Eliminate first layer problems: The first layer is crucial to the success of the entire print. Raft takes care of any problems related to the uneven surface of the work table, which provides an ideal base for subsequent layers.

Warp reduction: Raft is particularly effective when printing with filaments that are prone to warping, such as ABS. It acts as a protective barrier that absorbs tensions arising during cooling, which prevents deformation of the model.

However, rafting also has its disadvantages. The main ones are:

  • Difficult to remove: Once printed, the raft may be difficult to remove, especially on more delicate models. This may require the use of tools such as knives or sandpaper.
  • Material consumption: Raft uses more filament than skirt or brim, which increases printing costs. In addition, additional material may affect the aesthetics of the lower part of the model.
  • Print time: Due to the additional layers, raft printing takes longer, which can be problematic for large or complex models.

When to choose the right technique?

Choosing the appropriate technique depends on many factors, including the type of model, the filament used and specific printing requirements. Here are some tips that may help you make your decision:

Skirt: Select skirt if you want to check the correct operation of the printer, calibration and filament flow. This is also a good option for simple models that do not have traction problems.

Brim: Brim is ideal for models with narrow bases and filaments prone to warping. It increases the contact area and is easy to remove, making it a versatile tool for improving grip.

Raft: Raft is the best choice for large models, geometrically complex and filaments with poor adhesion, such as ABS. Provides maximum stability and eliminates first layer problems.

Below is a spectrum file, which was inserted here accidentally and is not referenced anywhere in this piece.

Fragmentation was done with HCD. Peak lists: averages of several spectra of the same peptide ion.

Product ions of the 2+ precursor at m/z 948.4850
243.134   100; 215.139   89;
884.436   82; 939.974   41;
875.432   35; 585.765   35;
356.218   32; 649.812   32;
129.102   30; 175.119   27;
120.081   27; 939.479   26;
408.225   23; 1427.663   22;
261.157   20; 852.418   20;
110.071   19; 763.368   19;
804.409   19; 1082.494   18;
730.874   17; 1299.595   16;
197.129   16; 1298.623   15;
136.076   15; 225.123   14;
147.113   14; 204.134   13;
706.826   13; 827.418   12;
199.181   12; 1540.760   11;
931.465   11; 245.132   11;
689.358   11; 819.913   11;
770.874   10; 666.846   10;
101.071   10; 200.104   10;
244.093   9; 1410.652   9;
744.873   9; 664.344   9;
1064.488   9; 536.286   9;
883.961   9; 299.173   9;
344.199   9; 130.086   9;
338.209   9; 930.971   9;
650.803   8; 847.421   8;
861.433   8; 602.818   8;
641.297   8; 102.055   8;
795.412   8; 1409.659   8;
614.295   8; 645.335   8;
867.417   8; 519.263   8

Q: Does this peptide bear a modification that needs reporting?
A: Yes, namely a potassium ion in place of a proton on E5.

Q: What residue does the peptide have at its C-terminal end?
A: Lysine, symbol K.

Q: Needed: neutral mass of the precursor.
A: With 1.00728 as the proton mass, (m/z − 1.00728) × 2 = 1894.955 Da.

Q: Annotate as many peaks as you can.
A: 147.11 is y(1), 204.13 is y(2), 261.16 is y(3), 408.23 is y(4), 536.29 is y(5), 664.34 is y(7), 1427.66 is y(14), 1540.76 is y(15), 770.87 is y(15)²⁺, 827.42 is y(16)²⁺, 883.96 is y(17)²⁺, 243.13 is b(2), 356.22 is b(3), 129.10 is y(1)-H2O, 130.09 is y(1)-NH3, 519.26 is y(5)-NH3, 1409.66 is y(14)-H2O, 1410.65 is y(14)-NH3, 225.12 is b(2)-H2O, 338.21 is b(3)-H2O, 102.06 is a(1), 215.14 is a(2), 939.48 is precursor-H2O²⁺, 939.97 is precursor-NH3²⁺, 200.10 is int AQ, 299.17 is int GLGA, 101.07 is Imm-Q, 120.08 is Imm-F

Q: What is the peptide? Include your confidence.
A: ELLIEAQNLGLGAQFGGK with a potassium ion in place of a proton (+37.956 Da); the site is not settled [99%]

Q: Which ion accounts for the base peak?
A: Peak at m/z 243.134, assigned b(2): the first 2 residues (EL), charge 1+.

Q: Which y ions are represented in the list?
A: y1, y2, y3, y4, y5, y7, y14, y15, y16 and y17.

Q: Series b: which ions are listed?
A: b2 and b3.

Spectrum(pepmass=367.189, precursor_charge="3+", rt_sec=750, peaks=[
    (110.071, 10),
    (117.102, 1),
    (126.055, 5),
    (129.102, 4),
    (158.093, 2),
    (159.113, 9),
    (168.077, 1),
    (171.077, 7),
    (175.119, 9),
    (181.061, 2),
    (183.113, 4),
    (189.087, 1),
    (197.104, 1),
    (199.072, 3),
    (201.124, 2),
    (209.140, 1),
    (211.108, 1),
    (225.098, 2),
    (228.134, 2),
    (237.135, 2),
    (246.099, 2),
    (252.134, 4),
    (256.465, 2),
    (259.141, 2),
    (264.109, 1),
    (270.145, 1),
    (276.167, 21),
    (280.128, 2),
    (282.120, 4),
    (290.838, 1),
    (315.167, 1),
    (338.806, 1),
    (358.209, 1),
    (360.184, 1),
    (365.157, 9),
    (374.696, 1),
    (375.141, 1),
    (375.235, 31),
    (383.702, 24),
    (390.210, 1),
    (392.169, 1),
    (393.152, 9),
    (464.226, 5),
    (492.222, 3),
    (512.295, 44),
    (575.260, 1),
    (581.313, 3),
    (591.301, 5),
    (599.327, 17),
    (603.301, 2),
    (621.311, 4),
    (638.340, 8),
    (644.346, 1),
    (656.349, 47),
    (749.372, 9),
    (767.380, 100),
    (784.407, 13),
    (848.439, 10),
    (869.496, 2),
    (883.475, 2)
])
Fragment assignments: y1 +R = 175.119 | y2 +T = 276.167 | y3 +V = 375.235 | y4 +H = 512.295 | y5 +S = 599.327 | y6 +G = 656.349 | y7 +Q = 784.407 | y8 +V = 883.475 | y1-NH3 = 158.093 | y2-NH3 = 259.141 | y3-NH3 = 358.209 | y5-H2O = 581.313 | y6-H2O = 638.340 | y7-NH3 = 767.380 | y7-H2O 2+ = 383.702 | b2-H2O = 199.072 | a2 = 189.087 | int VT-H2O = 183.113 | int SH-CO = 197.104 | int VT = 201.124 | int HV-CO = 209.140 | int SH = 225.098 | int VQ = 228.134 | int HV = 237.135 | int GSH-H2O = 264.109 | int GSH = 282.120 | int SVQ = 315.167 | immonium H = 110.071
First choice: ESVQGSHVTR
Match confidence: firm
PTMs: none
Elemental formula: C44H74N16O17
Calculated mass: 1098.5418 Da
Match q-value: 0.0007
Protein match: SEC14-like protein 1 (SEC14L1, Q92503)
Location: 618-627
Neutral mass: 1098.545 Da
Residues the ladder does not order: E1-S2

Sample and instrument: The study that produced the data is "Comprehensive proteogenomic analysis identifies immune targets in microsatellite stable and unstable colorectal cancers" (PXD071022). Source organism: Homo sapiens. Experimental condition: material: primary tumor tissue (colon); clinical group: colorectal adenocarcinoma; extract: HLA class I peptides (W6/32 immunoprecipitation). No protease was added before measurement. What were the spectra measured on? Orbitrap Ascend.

Practical advice and tips

There are a few practical tips to keep in mind when using these techniques:

  • Calibration of the worktable: Regardless of the technique chosen, calibration of the worktable is crucial. Make sure the table is perfectly level to ensure even filament application.
  • Printer Settings: Adjusting 3D printer settings, such as nozzle and print bed temperatures, can significantly affect adhesion. Experiment with different settings to find the optimal parameters for the filament you are using.
  • Test prints: Before printing the actual model, it is worth doing a few test prints to make sure that the selected adhesion technique works properly.
  • Cleaning the worktable: Keep the worktable clean to ensure maximum traction. Remove any filament remnants and use adhesion-improving agents, such as adhesives or special coatings.


Improving adhesion in 3D printing is a key element that can determine the success or failure of the entire print. Skirt, brim and raft are three different techniques that can be used depending on the specific needs and requirements of a given project. Each has its advantages and disadvantages, but with enough experience and practice, you can achieve regular and successful prints.

If you're just starting out with 3D printing, it's worth experimenting with each of these techniques to better understand how they work and how to use them. Thanks to this, you will be able to consciously choose appropriate adhesion improvement methods, which will translate into better quality and durability of your prints.